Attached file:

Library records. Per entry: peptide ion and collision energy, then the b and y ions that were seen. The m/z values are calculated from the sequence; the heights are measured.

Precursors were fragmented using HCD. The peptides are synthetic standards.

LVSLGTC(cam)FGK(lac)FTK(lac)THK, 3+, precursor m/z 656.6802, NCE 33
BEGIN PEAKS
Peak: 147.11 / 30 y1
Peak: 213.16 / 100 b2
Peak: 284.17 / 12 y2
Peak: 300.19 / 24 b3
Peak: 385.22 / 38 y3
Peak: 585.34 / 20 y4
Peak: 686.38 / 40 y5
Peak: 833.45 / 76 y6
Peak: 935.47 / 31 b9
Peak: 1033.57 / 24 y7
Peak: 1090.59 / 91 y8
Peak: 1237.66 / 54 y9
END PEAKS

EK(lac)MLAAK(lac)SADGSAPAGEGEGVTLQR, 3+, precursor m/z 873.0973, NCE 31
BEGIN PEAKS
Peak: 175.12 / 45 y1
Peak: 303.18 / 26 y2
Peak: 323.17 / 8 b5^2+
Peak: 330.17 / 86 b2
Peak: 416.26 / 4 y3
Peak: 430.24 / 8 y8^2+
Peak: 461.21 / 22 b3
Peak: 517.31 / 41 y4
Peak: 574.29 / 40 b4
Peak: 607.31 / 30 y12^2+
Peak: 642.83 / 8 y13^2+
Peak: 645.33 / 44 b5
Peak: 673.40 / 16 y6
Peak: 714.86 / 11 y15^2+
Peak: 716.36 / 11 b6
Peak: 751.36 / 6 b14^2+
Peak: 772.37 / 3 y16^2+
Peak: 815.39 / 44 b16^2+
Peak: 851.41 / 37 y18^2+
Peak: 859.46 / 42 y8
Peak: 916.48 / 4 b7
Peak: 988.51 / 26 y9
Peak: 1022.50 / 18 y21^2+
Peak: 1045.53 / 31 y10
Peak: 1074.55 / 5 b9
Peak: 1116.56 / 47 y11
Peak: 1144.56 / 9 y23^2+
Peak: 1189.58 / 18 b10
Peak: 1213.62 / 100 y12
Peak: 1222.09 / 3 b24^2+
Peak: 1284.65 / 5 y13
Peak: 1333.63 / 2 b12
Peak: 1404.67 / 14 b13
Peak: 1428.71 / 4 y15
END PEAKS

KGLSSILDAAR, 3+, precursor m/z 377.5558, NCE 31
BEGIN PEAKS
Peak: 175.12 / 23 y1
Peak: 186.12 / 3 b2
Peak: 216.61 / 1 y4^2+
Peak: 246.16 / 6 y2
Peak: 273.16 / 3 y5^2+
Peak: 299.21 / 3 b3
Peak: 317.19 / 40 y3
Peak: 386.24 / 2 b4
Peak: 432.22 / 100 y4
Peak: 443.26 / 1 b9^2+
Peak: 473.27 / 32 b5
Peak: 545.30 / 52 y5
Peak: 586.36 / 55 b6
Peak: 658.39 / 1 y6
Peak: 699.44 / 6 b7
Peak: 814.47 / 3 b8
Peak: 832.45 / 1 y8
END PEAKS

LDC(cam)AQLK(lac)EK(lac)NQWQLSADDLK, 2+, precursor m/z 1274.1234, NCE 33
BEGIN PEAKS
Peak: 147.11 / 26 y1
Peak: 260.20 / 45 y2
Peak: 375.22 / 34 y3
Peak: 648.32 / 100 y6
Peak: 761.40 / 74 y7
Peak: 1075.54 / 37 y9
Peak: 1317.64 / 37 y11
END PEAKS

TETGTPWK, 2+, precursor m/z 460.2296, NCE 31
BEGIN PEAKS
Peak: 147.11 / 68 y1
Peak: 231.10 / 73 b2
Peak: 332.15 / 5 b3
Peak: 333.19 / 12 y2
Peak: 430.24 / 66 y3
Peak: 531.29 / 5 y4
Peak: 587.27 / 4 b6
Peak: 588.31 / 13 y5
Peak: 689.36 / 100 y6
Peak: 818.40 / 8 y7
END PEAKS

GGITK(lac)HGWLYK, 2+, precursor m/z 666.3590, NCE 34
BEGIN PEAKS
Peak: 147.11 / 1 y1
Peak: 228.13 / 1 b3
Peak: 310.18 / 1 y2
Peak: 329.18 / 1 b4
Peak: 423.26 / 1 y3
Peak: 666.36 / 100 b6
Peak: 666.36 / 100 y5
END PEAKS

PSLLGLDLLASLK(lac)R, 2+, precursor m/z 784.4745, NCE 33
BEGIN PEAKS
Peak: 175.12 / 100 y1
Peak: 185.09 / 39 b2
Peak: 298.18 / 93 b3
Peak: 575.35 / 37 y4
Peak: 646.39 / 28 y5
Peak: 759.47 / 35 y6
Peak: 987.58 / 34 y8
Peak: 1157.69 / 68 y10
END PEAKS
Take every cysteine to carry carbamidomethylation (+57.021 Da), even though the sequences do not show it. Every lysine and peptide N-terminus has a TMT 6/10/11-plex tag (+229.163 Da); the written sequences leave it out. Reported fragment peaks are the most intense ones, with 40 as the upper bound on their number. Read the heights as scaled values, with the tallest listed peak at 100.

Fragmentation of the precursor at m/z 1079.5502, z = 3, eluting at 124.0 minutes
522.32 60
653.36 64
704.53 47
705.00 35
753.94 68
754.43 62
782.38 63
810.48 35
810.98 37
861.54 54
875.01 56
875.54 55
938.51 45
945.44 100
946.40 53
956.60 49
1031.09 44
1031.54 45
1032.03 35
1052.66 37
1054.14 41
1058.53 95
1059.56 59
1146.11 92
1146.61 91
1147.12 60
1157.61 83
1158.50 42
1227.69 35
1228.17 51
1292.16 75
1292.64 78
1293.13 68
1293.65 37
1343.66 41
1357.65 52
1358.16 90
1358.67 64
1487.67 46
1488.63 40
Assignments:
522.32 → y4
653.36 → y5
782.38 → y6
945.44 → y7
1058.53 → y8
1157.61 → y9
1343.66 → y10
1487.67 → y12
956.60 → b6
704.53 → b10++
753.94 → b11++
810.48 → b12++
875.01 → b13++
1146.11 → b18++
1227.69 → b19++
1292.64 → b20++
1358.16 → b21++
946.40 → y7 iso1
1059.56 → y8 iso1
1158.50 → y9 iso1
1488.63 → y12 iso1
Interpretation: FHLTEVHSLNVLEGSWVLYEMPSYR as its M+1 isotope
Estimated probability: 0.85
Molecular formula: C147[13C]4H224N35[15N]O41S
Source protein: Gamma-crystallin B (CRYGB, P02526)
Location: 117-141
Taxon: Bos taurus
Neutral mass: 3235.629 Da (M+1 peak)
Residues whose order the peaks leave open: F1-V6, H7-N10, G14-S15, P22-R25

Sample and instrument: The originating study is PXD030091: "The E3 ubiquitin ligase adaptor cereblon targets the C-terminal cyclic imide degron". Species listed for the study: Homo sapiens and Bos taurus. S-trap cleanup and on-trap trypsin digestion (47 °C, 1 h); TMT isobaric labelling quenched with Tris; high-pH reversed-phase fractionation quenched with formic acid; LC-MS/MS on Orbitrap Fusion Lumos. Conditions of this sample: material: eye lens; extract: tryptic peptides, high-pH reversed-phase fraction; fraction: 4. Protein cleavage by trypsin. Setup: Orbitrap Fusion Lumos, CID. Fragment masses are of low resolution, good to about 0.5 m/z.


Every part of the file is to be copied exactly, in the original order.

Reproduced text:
Library records. Per entry: peptide ion and collision energy, then the b and y ions that were seen. The m/z values are calculated from the sequence; the heights are measured.

Precursors were fragmented using HCD. The peptides are synthetic standards.

LVSLGTC(cam)FGK(lac)FTK(lac)THK, 3+, precursor m/z 656.6802, NCE 33
BEGIN PEAKS
Peak: 147.11 / 30 y1
Peak: 213.16 / 100 b2
Peak: 284.17 / 12 y2
Peak: 300.19 / 24 b3
Peak: 385.22 / 38 y3
Peak: 585.34 / 20 y4
Peak: 686.38 / 40 y5
Peak: 833.45 / 76 y6
Peak: 935.47 / 31 b9
Peak: 1033.57 / 24 y7
Peak: 1090.59 / 91 y8
Peak: 1237.66 / 54 y9
END PEAKS

EK(lac)MLAAK(lac)SADGSAPAGEGEGVTLQR, 3+, precursor m/z 873.0973, NCE 31
BEGIN PEAKS
Peak: 175.12 / 45 y1
Peak: 303.18 / 26 y2
Peak: 323.17 / 8 b5^2+
Peak: 330.17 / 86 b2
Peak: 416.26 / 4 y3
Peak: 430.24 / 8 y8^2+
Peak: 461.21 / 22 b3
Peak: 517.31 / 41 y4
Peak: 574.29 / 40 b4
Peak: 607.31 / 30 y12^2+
Peak: 642.83 / 8 y13^2+
Peak: 645.33 / 44 b5
Peak: 673.40 / 16 y6
Peak: 714.86 / 11 y15^2+
Peak: 716.36 / 11 b6
Peak: 751.36 / 6 b14^2+
Peak: 772.37 / 3 y16^2+
Peak: 815.39 / 44 b16^2+
Peak: 851.41 / 37 y18^2+
Peak: 859.46 / 42 y8
Peak: 916.48 / 4 b7
Peak: 988.51 / 26 y9
Peak: 1022.50 / 18 y21^2+
Peak: 1045.53 / 31 y10
Peak: 1074.55 / 5 b9
Peak: 1116.56 / 47 y11
Peak: 1144.56 / 9 y23^2+
Peak: 1189.58 / 18 b10
Peak: 1213.62 / 100 y12
Peak: 1222.09 / 3 b24^2+
Peak: 1284.65 / 5 y13
Peak: 1333.63 / 2 b12
Peak: 1404.67 / 14 b13
Peak: 1428.71 / 4 y15
END PEAKS

KGLSSILDAAR, 3+, precursor m/z 377.5558, NCE 31
BEGIN PEAKS
Peak: 175.12 / 23 y1
Peak: 186.12 / 3 b2
Peak: 216.61 / 1 y4^2+
Peak: 246.16 / 6 y2
Peak: 273.16 / 3 y5^2+
Peak: 299.21 / 3 b3
Peak: 317.19 / 40 y3
Peak: 386.24 / 2 b4
Peak: 432.22 / 100 y4
Peak: 443.26 / 1 b9^2+
Peak: 473.27 / 32 b5
Peak: 545.30 / 52 y5
Peak: 586.36 / 55 b6
Peak: 658.39 / 1 y6
Peak: 699.44 / 6 b7
Peak: 814.47 / 3 b8
Peak: 832.45 / 1 y8
END PEAKS

LDC(cam)AQLK(lac)EK(lac)NQWQLSADDLK, 2+, precursor m/z 1274.1234, NCE 33
BEGIN PEAKS
Peak: 147.11 / 26 y1
Peak: 260.20 / 45 y2
Peak: 375.22 / 34 y3
Peak: 648.32 / 100 y6
Peak: 761.40 / 74 y7
Peak: 1075.54 / 37 y9
Peak: 1317.64 / 37 y11
END PEAKS

TETGTPWK, 2+, precursor m/z 460.2296, NCE 31
BEGIN PEAKS
Peak: 147.11 / 68 y1
Peak: 231.10 / 73 b2
Peak: 332.15 / 5 b3
Peak: 333.19 / 12 y2
Peak: 430.24 / 66 y3
Peak: 531.29 / 5 y4
Peak: 587.27 / 4 b6
Peak: 588.31 / 13 y5
Peak: 689.36 / 100 y6
Peak: 818.40 / 8 y7
END PEAKS

GGITK(lac)HGWLYK, 2+, precursor m/z 666.3590, NCE 34
BEGIN PEAKS
Peak: 147.11 / 1 y1
Peak: 228.13 / 1 b3
Peak: 310.18 / 1 y2
Peak: 329.18 / 1 b4
Peak: 423.26 / 1 y3
Peak: 666.36 / 100 b6
Peak: 666.36 / 100 y5
END PEAKS

PSLLGLDLLASLK(lac)R, 2+, precursor m/z 784.4745, NCE 33
BEGIN PEAKS
Peak: 175.12 / 100 y1
Peak: 185.09 / 39 b2
Peak: 298.18 / 93 b3
Peak: 575.35 / 37 y4
Peak: 646.39 / 28 y5
Peak: 759.47 / 35 y6
Peak: 987.58 / 34 y8
Peak: 1157.69 / 68 y10
END PEAKS
Take every cysteine to carry carbamidomethylation (+57.021 Da), even though the sequences do not show it. Every lysine and peptide N-terminus has a TMT 6/10/11-plex tag (+229.163 Da); the written sequences leave it out. Reported fragment peaks are the most intense ones, with 40 as the upper bound on their number. Read the heights as scaled values, with the tallest listed peak at 100.

Fragmentation of the precursor at m/z 1079.5502, z = 3, eluting at 124.0 minutes
522.32 60
653.36 64
704.53 47
705.00 35
753.94 68
754.43 62
782.38 63
810.48 35
810.98 37
861.54 54
875.01 56
875.54 55
938.51 45
945.44 100
946.40 53
956.60 49
1031.09 44
1031.54 45
1032.03 35
1052.66 37
1054.14 41
1058.53 95
1059.56 59
1146.11 92
1146.61 91
1147.12 60
1157.61 83
1158.50 42
1227.69 35
1228.17 51
1292.16 75
1292.64 78
1293.13 68
1293.65 37
1343.66 41
1357.65 52
1358.16 90
1358.67 64
1487.67 46
1488.63 40
Assignments:
522.32 → y4
653.36 → y5
782.38 → y6
945.44 → y7
1058.53 → y8
1157.61 → y9
1343.66 → y10
1487.67 → y12
956.60 → b6
704.53 → b10++
753.94 → b11++
810.48 → b12++
875.01 → b13++
1146.11 → b18++
1227.69 → b19++
1292.64 → b20++
1358.16 → b21++
946.40 → y7 iso1
1059.56 → y8 iso1
1158.50 → y9 iso1
1488.63 → y12 iso1
Interpretation: FHLTEVHSLNVLEGSWVLYEMPSYR as its M+1 isotope
Estimated probability: 0.85
Molecular formula: C147[13C]4H224N35[15N]O41S
Source protein: Gamma-crystallin B (CRYGB, P02526)
Location: 117-141
Taxon: Bos taurus
Neutral mass: 3235.629 Da (M+1 peak)
Residues whose order the peaks leave open: F1-V6, H7-N10, G14-S15, P22-R25

Sample and instrument: The originating study is PXD030091: "The E3 ubiquitin ligase adaptor cereblon targets the C-terminal cyclic imide degron". Species listed for the study: Homo sapiens and Bos taurus. S-trap cleanup and on-trap trypsin digestion (47 °C, 1 h); TMT isobaric labelling quenched with Tris; high-pH reversed-phase fractionation quenched with formic acid; LC-MS/MS on Orbitrap Fusion Lumos. Conditions of this sample: material: eye lens; extract: tryptic peptides, high-pH reversed-phase fraction; fraction: 4. Protein cleavage by trypsin. Setup: Orbitrap Fusion Lumos, CID. Fragment masses are of low resolution, good to about 0.5 m/z.